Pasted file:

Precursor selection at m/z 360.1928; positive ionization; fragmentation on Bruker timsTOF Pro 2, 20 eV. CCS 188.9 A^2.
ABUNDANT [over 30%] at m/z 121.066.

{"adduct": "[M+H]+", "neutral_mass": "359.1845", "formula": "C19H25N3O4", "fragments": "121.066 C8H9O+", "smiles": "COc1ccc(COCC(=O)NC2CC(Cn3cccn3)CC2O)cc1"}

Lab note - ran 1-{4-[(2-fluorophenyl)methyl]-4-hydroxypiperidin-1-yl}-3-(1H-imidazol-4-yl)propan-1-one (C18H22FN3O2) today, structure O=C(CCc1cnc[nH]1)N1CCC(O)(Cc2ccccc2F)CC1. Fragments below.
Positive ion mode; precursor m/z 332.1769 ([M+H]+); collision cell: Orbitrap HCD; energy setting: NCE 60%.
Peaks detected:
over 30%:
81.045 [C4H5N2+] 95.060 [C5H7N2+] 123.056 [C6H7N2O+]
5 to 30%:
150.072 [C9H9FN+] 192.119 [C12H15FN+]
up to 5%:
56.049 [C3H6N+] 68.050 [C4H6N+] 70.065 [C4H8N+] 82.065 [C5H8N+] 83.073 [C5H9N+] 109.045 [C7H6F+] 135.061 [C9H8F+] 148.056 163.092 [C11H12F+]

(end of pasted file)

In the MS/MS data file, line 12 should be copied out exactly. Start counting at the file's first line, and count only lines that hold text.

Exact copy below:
56.049 [C3H6N+] 68.050 [C4H6N+] 70.065 [C4H8N+] 82.065 [C5H8N+] 83.073 [C5H9N+] 109.045 [C7H6F+] 135.061 [C9H8F+] 148.056 163.092 [C11H12F+]